So when the Supreme Court decided to hear Newdow's case, it was pretty much assumed that it would have something important to say about the separation of State and Religion. But it didn't. The only decision the Supreme Court made was not to make a decision. And the reasons it decided not to make the decision don't seem to be all that important.

So why did the Supreme Court decide that it was important to hear this case if it was only going to decide not to decide? Remember that the 9th Circuit Court of Appeals had decided that the Pledge of Allegiance was unconstitutional. What this meant was that if the Supreme Court didn't do something, then the decision of the Circuit Court would stand, and the Pledge would be outlawed for the part of the Country covered by the 9th Circuit, which includes California. Now THAT would be a problem, and this was a case that called out for the Supreme Court to decide. I think we can all agree that the Pledge of Allegiance should be the same in California as it is in New York or Illinois or Florida or Texas. Well, maybe not Texas.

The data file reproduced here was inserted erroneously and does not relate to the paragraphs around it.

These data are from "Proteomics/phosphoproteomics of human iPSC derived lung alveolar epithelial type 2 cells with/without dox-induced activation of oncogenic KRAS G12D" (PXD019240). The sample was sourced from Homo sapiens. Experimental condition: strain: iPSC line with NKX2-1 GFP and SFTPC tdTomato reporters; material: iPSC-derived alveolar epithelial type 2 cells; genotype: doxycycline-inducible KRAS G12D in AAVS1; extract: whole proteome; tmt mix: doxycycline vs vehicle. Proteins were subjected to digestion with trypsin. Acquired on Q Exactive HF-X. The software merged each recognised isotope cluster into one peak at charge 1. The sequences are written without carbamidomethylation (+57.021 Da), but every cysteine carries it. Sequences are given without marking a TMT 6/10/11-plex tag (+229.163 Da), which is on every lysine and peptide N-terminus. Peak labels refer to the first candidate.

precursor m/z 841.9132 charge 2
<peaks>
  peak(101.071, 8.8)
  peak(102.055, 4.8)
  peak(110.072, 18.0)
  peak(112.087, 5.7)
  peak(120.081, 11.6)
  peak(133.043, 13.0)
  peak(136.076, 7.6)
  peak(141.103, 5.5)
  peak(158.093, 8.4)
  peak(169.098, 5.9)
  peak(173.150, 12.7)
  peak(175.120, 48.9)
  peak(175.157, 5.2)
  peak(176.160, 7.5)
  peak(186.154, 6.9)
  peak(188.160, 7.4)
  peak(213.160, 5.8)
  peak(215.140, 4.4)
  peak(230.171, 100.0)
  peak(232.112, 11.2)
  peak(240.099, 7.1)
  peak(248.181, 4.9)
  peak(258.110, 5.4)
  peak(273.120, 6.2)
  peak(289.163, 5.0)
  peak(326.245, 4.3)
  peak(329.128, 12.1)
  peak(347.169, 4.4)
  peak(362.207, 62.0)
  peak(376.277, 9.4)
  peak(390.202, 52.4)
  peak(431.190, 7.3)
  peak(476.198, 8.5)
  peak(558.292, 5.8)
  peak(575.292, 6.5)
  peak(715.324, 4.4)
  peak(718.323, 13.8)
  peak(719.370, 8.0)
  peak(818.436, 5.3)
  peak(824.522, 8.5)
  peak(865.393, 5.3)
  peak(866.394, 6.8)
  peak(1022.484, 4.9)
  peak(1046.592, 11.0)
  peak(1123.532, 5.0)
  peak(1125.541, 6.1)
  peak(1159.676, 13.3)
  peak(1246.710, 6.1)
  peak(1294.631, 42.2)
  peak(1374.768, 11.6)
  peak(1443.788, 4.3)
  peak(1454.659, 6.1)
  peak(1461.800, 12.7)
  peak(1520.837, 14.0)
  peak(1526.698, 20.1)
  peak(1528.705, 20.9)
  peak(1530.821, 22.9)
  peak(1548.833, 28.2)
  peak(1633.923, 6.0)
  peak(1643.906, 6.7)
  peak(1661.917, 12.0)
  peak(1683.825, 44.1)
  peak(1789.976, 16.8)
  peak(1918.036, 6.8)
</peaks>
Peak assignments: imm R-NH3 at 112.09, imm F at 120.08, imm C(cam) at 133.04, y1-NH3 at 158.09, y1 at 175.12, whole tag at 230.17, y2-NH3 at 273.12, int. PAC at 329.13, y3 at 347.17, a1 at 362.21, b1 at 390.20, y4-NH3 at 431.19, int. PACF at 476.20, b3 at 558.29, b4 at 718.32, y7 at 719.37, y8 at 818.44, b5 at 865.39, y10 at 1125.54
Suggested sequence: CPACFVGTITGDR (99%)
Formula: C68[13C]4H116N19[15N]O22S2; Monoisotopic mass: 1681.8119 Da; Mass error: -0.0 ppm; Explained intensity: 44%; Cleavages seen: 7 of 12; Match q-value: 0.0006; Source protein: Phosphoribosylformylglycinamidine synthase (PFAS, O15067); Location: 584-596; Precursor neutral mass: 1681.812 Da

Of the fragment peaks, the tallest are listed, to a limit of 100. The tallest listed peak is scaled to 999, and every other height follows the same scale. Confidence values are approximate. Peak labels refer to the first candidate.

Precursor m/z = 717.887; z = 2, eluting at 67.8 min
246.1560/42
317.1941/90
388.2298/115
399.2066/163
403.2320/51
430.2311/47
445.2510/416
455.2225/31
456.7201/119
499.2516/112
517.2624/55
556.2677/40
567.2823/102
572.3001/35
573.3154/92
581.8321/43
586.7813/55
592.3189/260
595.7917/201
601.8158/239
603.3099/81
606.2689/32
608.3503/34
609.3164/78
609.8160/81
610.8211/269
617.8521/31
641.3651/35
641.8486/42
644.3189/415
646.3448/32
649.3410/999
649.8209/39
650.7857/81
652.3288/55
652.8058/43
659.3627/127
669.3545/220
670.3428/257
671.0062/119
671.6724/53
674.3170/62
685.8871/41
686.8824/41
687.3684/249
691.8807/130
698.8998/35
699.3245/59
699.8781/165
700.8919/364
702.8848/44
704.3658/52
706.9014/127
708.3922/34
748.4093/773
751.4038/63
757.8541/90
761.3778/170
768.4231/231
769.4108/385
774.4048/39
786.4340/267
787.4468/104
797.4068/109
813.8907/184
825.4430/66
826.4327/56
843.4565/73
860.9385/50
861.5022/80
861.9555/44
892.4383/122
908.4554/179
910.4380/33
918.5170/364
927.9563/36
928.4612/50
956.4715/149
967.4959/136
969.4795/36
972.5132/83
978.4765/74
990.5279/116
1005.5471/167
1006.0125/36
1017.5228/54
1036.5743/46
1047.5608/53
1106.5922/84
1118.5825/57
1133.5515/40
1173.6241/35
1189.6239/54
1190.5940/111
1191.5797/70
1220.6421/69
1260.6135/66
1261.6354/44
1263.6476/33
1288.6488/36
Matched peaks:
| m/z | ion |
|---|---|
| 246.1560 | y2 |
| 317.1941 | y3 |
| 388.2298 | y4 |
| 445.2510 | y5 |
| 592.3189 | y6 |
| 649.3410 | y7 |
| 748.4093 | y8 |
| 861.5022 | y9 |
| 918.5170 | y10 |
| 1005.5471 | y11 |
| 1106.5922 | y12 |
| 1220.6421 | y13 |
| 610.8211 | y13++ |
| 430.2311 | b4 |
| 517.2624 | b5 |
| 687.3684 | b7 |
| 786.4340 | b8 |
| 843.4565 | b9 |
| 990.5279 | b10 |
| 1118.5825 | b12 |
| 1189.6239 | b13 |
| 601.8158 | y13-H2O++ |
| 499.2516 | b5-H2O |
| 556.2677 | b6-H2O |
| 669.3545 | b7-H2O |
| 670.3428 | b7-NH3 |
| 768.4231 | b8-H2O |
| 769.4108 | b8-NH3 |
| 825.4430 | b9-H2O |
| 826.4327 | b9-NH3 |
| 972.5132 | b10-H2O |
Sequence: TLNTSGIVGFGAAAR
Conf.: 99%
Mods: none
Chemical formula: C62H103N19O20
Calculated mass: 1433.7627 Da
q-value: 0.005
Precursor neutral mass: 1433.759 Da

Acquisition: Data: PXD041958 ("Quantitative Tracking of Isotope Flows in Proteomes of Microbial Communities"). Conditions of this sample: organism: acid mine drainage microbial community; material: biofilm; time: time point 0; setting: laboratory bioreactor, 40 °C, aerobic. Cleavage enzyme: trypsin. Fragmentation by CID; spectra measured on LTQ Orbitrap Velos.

It seems pretty plain that although the Court could agree that it had to decide the case, they couldn't decide on how it should be decided. There are nine justices on the Court. If five agree, then there is a decision. Scalia abstained from hearing the Newdow case, leaving eight. Does this mean that there was a 4-4 tie on the "under God" language? Not necessarily. A tie would leave the Circuit Court decision standing, and since there is little doubt how Scalia would rule on this issue, if four justices wanted to rule that the "under God" language was unconstitutional, they probably would have jumped on the opportunity to decide the issue without Scalia.